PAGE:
One of the ideas that has preoccupied me this week after the Charlottesville, Virginia, riots is the idea that children are not born racist.
And if racism is learned, then tolerance can be also.
That idea has stuck with me as I've thought about how to address the rising racial tensions with my children. My husband and I are white, our two daughters are white and we live in a predominantly white area. Other than our adopted son, who is of Mexican descent, our girls are not exposed to a lot of different races on a daily basis.
So as I watched the news reports of the riots and the hate coming from racist groups, it was a good wake-up call that living in a nondiverse area doesn't mean I don't have to teach my children about things like white privilege and racism.
If anything, it means I need to talk about it even more. So, I've been putting together my game plan of how to approach the topic with my kids.
First, I want my children to know the facts. I want them to know the history of our country, and the history of race relations in America. I want them to be well-versed in times when people of all races and genders stood up and said no to racism and inequality. I want my children to be proud of this national heritage and be inspired to continue to stand up for voices and people who aren't always heard.
Second, I want my children to understand white privilege. I don't want them to feel ashamed or embarrassed or personally at fault for racial tensions. But I do want them to understand that they need to use their privilege to speak up for others who cannot. My hope is that they will be aware of things they take for granted because of the color of their skin, and likewise aware of other children who don't have the same luxury.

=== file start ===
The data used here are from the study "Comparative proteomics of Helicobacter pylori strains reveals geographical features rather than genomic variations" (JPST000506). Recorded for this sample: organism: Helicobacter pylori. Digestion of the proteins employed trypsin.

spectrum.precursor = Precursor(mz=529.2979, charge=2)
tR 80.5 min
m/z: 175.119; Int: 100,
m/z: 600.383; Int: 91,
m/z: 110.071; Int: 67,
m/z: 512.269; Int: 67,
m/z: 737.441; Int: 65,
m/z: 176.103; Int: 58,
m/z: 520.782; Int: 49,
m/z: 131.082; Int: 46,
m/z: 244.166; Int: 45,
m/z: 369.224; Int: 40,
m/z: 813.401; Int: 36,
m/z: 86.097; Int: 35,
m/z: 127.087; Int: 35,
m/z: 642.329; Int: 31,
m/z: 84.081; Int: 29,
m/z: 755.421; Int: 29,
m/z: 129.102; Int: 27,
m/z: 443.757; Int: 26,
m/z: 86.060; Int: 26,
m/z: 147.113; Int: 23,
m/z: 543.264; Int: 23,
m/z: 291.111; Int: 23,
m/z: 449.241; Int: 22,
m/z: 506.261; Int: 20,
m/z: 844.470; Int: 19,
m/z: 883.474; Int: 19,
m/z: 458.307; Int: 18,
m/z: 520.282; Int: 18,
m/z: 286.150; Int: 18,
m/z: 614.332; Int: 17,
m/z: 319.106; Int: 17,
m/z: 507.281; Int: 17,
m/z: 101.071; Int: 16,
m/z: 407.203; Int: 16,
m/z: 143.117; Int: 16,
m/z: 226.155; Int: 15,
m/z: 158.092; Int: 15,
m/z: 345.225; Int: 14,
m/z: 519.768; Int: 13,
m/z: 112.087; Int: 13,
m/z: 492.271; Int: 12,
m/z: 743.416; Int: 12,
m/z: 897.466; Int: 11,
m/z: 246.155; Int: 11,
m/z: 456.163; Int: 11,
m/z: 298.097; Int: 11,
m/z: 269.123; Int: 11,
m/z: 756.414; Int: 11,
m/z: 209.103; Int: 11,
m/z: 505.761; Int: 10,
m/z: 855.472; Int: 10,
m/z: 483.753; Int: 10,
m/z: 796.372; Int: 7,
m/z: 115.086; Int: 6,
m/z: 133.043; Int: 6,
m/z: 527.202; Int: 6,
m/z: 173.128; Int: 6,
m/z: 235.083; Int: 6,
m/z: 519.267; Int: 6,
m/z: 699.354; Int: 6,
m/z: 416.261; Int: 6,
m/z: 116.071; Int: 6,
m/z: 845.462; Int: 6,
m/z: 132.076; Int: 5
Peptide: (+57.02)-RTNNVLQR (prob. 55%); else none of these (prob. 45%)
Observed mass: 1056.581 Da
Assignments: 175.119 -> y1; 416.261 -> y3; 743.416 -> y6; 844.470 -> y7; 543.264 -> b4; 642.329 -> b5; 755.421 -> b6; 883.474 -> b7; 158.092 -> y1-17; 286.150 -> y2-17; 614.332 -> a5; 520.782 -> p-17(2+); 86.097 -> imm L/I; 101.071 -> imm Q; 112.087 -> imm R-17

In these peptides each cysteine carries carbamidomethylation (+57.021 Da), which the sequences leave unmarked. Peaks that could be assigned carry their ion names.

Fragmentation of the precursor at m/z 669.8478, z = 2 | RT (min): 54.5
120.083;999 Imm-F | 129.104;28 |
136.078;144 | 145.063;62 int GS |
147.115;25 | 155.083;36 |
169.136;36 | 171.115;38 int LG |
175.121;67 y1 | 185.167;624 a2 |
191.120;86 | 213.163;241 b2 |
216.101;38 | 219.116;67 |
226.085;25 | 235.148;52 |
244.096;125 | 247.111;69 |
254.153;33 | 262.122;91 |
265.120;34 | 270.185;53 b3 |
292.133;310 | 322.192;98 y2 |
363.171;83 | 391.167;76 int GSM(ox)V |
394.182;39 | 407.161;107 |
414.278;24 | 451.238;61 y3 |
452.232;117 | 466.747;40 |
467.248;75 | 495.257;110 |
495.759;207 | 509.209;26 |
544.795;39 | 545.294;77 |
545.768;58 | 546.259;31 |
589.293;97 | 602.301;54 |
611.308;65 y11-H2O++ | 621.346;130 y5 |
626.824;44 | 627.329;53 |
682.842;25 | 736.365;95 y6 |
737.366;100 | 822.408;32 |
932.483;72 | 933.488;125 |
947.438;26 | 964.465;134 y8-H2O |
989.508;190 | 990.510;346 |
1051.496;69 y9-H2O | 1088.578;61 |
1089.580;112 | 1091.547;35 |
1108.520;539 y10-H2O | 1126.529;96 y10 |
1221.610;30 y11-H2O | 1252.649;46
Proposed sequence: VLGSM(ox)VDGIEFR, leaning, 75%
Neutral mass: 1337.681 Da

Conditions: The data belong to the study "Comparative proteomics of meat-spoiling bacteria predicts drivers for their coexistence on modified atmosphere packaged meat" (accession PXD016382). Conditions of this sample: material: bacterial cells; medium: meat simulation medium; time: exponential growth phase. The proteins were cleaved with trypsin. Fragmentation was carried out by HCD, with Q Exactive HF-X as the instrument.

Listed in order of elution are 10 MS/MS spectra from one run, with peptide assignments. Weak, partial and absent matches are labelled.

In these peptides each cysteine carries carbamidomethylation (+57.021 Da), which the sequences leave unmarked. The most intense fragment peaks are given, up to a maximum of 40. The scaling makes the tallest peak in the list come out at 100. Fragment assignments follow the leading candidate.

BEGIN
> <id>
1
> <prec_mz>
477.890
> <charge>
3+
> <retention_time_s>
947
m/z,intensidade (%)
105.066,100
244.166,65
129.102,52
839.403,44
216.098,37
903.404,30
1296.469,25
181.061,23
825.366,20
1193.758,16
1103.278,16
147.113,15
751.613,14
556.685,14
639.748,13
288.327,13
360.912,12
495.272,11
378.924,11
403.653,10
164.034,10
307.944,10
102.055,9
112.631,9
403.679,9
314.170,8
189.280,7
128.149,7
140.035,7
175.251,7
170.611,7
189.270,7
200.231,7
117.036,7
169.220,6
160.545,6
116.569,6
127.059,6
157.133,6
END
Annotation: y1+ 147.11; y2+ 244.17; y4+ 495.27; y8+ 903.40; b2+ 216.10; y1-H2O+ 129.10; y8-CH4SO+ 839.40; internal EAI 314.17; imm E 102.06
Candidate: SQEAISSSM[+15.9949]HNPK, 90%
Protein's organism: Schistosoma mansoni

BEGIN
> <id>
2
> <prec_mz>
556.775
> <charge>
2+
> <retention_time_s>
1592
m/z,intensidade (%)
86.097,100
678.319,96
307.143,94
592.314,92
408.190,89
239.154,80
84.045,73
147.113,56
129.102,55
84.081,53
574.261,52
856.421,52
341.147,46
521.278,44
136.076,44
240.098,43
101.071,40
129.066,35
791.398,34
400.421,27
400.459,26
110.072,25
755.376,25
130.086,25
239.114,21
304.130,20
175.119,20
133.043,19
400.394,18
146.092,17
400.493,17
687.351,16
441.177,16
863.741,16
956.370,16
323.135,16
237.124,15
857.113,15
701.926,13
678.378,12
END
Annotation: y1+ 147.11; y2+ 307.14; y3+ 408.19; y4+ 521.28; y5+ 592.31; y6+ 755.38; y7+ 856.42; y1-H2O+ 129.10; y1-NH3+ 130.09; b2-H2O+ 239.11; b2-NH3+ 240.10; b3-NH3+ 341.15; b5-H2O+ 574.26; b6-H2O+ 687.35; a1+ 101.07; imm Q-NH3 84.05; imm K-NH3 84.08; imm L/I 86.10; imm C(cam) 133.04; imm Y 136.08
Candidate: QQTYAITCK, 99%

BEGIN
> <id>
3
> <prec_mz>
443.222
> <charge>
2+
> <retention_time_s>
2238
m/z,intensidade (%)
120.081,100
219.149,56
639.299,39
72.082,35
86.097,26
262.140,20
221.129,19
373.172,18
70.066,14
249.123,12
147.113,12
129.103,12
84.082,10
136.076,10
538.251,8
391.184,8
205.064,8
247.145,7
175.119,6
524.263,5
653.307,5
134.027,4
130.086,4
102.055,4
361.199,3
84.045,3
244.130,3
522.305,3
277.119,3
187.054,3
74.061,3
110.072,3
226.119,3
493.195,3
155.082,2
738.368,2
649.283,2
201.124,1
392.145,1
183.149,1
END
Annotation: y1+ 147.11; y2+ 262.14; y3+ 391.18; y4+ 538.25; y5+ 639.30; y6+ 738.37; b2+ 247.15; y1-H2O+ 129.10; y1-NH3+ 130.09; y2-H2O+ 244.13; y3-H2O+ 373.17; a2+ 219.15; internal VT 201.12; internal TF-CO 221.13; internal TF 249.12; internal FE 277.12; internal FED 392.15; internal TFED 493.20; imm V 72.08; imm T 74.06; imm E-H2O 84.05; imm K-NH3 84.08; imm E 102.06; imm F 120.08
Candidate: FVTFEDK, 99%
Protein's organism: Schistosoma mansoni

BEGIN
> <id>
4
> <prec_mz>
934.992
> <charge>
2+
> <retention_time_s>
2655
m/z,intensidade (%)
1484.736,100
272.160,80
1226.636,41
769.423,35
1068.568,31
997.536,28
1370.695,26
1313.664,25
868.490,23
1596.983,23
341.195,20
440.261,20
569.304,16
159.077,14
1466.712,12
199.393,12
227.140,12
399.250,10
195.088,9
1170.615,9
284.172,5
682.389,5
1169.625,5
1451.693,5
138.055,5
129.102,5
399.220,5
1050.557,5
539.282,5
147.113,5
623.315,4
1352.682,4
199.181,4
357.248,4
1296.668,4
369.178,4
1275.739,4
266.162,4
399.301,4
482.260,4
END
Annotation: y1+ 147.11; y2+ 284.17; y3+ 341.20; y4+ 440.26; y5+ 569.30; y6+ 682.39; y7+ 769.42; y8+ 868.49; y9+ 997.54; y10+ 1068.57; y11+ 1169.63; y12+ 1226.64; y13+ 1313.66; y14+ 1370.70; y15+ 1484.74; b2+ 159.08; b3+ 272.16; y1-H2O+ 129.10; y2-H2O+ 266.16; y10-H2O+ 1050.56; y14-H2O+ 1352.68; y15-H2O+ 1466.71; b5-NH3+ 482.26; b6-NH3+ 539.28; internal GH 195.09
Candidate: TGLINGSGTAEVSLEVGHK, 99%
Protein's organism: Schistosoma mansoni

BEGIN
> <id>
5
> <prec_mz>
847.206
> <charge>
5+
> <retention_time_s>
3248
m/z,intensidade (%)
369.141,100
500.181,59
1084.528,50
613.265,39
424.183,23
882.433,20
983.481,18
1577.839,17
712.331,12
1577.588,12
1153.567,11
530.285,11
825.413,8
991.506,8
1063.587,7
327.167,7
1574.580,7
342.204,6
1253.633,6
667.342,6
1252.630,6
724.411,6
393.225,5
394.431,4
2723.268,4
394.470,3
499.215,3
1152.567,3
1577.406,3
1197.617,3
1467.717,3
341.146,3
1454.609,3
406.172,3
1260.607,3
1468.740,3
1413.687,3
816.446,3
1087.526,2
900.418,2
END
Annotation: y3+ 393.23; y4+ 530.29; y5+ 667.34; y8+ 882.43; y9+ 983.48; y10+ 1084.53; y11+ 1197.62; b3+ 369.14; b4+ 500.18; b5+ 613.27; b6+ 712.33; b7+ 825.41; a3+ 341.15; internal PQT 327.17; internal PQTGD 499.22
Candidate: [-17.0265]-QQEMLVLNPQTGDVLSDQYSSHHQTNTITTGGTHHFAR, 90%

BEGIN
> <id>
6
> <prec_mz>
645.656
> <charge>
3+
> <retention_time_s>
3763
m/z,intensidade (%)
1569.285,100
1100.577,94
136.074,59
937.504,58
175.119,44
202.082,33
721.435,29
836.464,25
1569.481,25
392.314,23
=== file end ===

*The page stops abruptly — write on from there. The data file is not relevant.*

Third, I want my children to feel personally invested in this fight. I want them to understand that they can affect change in a very real way in their small sphere of influence. How they treat others can change the world, at least for someone.
Finally, I want my children to feel comfortable talking about race issues. I hope they ask questions. I hope they engage. I hope they feel anger and outrage and concern about the future of our country, and that they will stand up for what's right. That they will be willing to declare unabashedly that we will never abide such hate.
Of all the things I want to teach my children, it's to speak up because their voices have power, and if they choose to stay silent, that choice speaks just as loud.